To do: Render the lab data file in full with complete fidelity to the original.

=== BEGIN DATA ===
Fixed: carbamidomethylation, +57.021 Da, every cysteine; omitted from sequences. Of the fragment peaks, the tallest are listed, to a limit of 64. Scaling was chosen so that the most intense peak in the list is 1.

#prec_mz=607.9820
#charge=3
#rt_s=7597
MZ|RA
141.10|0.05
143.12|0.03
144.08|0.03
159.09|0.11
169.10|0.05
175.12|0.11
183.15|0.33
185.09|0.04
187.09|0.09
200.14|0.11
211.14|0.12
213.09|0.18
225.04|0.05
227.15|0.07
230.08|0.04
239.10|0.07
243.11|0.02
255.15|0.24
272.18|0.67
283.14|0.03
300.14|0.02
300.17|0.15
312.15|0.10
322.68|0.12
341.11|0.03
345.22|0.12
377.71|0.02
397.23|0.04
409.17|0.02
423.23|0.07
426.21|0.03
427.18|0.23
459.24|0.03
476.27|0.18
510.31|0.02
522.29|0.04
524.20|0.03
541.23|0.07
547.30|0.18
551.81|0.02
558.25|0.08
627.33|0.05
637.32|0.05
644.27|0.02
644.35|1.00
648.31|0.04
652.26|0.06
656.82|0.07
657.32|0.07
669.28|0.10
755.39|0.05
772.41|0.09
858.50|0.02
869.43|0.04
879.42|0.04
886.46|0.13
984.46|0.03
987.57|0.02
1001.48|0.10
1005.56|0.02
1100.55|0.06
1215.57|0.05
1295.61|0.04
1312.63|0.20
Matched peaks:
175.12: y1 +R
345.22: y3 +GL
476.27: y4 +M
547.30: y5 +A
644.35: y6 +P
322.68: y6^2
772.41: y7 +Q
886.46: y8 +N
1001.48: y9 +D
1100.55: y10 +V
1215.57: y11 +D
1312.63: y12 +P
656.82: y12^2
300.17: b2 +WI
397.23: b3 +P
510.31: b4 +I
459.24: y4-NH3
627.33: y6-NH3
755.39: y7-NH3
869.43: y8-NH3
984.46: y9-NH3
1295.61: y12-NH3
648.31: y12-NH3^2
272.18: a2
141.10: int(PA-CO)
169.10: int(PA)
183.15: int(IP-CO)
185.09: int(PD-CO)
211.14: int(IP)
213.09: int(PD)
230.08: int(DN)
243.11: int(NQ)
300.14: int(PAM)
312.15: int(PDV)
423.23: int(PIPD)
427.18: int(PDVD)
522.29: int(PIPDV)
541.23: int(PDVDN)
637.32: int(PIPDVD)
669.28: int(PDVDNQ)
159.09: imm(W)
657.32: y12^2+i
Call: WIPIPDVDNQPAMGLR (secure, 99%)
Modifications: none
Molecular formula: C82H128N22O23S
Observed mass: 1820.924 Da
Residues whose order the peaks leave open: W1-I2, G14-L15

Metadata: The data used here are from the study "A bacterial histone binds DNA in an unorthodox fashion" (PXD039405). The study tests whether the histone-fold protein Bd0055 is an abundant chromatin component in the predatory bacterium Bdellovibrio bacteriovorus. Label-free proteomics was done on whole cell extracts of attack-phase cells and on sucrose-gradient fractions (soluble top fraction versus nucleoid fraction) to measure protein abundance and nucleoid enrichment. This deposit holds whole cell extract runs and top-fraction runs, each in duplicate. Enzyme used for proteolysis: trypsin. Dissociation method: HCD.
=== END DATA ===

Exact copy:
Fixed: carbamidomethylation, +57.021 Da, every cysteine; omitted from sequences. Of the fragment peaks, the tallest are listed, to a limit of 64. Scaling was chosen so that the most intense peak in the list is 1.

#prec_mz=607.9820
#charge=3
#rt_s=7597
MZ|RA
141.10|0.05
143.12|0.03
144.08|0.03
159.09|0.11
169.10|0.05
175.12|0.11
183.15|0.33
185.09|0.04
187.09|0.09
200.14|0.11
211.14|0.12
213.09|0.18
225.04|0.05
227.15|0.07
230.08|0.04
239.10|0.07
243.11|0.02
255.15|0.24
272.18|0.67
283.14|0.03
300.14|0.02
300.17|0.15
312.15|0.10
322.68|0.12
341.11|0.03
345.22|0.12
377.71|0.02
397.23|0.04
409.17|0.02
423.23|0.07
426.21|0.03
427.18|0.23
459.24|0.03
476.27|0.18
510.31|0.02
522.29|0.04
524.20|0.03
541.23|0.07
547.30|0.18
551.81|0.02
558.25|0.08
627.33|0.05
637.32|0.05
644.27|0.02
644.35|1.00
648.31|0.04
652.26|0.06
656.82|0.07
657.32|0.07
669.28|0.10
755.39|0.05
772.41|0.09
858.50|0.02
869.43|0.04
879.42|0.04
886.46|0.13
984.46|0.03
987.57|0.02
1001.48|0.10
1005.56|0.02
1100.55|0.06
1215.57|0.05
1295.61|0.04
1312.63|0.20
Matched peaks:
175.12: y1 +R
345.22: y3 +GL
476.27: y4 +M
547.30: y5 +A
644.35: y6 +P
322.68: y6^2
772.41: y7 +Q
886.46: y8 +N
1001.48: y9 +D
1100.55: y10 +V
1215.57: y11 +D
1312.63: y12 +P
656.82: y12^2
300.17: b2 +WI
397.23: b3 +P
510.31: b4 +I
459.24: y4-NH3
627.33: y6-NH3
755.39: y7-NH3
869.43: y8-NH3
984.46: y9-NH3
1295.61: y12-NH3
648.31: y12-NH3^2
272.18: a2
141.10: int(PA-CO)
169.10: int(PA)
183.15: int(IP-CO)
185.09: int(PD-CO)
211.14: int(IP)
213.09: int(PD)
230.08: int(DN)
243.11: int(NQ)
300.14: int(PAM)
312.15: int(PDV)
423.23: int(PIPD)
427.18: int(PDVD)
522.29: int(PIPDV)
541.23: int(PDVDN)
637.32: int(PIPDVD)
669.28: int(PDVDNQ)
159.09: imm(W)
657.32: y12^2+i
Call: WIPIPDVDNQPAMGLR (secure, 99%)
Modifications: none
Molecular formula: C82H128N22O23S
Observed mass: 1820.924 Da
Residues whose order the peaks leave open: W1-I2, G14-L15

Metadata: The data used here are from the study "A bacterial histone binds DNA in an unorthodox fashion" (PXD039405). The study tests whether the histone-fold protein Bd0055 is an abundant chromatin component in the predatory bacterium Bdellovibrio bacteriovorus. Label-free proteomics was done on whole cell extracts of attack-phase cells and on sucrose-gradient fractions (soluble top fraction versus nucleoid fraction) to measure protein abundance and nucleoid enrichment. This deposit holds whole cell extract runs and top-fraction runs, each in duplicate. Enzyme used for proteolysis: trypsin. Dissociation method: HCD.